Could Polaris Media ASA (OB:POL) be an attractive dividend share to own for the long haul? Investors are often drawn to strong companies with the idea of reinvesting the dividends. Yet sometimes, investors buy a stock for its dividend and lose money because the share price falls by more than they earned in dividend payments.
In this case, Polaris Media likely looks attractive to investors, given its 6.6% dividend yield and a payment history of over ten years. It would not be a surprise to discover that many investors buy it for the dividends. Some simple research can reduce the risk of buying Polaris Media for its dividend - read on to learn more.
Dividends are usually paid out of company earnings. If a company is paying more than it earns, then the dividend might become unsustainable - hardly an ideal situation. As a result, we should always investigate whether a company can afford its dividend, measured as a percentage of a company's net income after tax. Looking at the data, we can see that 108% of Polaris Media's profits were paid out as dividends in the last 12 months. Unless there are extenuating circumstances, from the perspective of an investor who hopes to own the company for many years, a payout ratio of above 100% is definitely a concern.
Another important check we do is to see if the free cash flow generated is sufficient to pay the dividend. Polaris Media paid out 118% of its free cash flow last year, which we think is concerning if cash flows do not improve. As Polaris Media's dividend was not well covered by either earnings or cash flow, we would be concerned that this dividend could be at risk over the long term.
Consider getting our latest analysis on Polaris Media's financial position here.
From the perspective of an income investor who wants to earn dividends for many years, there is not much point buying a stock if its dividend is regularly cut or is not reliable. For the purpose of this article, we only scrutinise the last decade of Polaris Media's dividend payments. Its dividend payments have fallen by 20% or more on at least one occasion over the past ten years. During the past ten-year period, the first annual payment was kr0.90 in 2009, compared to kr1.75 last year. This works out to be a compound annual growth rate (CAGR) of approximately 6.9% a year over that time. Polaris Media's dividend payments have fluctuated, so it hasn't grown 6.9% every year, but the CAGR is a useful rule of thumb for approximating the historical growth.
A reasonable rate of dividend growth is good to see, but we're wary that the dividend history is not as solid as we'd like, having been cut at least once.
Dividend Growth Potential
With a relatively unstable dividend, it's even more important to evaluate if earnings per share (EPS) are growing - it's not worth taking the risk on a dividend getting cut, unless you might be rewarded with larger dividends in future. In the last five years, Polaris Media's earnings per share have shrunk at approximately 4.0% per annum. If earnings continue to decline, the dividend may come under pressure. Every investor should make an assessment of whether the company is taking steps to stabilise the situation.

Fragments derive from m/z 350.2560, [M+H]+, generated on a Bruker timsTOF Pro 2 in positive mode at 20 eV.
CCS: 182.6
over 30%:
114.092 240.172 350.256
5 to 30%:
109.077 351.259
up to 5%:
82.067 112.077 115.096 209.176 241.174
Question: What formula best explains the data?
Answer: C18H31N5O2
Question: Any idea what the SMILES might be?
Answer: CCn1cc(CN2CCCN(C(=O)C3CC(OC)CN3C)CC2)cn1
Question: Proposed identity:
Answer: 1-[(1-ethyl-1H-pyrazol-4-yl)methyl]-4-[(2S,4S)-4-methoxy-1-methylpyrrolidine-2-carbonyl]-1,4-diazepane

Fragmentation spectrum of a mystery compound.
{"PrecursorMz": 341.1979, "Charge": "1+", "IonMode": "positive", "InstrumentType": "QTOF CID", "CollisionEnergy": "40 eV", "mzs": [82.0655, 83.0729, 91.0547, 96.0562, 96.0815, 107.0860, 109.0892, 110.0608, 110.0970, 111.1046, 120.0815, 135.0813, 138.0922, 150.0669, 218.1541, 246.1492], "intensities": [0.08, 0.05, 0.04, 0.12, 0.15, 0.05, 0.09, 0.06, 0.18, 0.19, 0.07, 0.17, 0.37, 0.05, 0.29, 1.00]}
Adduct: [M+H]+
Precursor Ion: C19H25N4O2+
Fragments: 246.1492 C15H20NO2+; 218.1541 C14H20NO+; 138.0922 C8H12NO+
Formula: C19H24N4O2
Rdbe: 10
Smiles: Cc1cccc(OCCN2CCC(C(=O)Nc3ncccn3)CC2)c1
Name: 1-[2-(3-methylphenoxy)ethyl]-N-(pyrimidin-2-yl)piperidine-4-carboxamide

When we look at a dividend stock, we need to form a judgement on whether the dividend will grow, if the company is able to maintain it in a wide range of economic circumstances, and if the dividend payout is sustainable. Polaris Media paid out almost all of its cash flow and profit as dividends, leaving little to reinvest in the business. Second, earnings per share have been essentially flat, and its history of dividend payments is chequered - having cut its dividend at least once in the past. In this analysis, Polaris Media doesn't shape up too well as a dividend stock. We'd find it hard to look past the flaws, and would not be inclined to think of it as a reliable dividend-payer.
Are management backing themselves to deliver performance? Check their shareholdings in Polaris Media in our latest insider ownership analysis.
Looking for more high-yielding dividend ideas? Try our curated list of dividend stocks with a yield above 3%.
We aim to bring you long-term focused research analysis driven by fundamental data. Note that our analysis may not factor in the latest price-sensitive company announcements or qualitative material.
If you spot an error that warrants correction, please contact the editor at firstname.lastname@example.org. This article by Simply Wall St is general in nature. It does not constitute a recommendation to buy or sell any stock, and does not take account of your objectives, or your financial situation. Simply Wall St has no position in the stocks mentioned. Thank you for reading.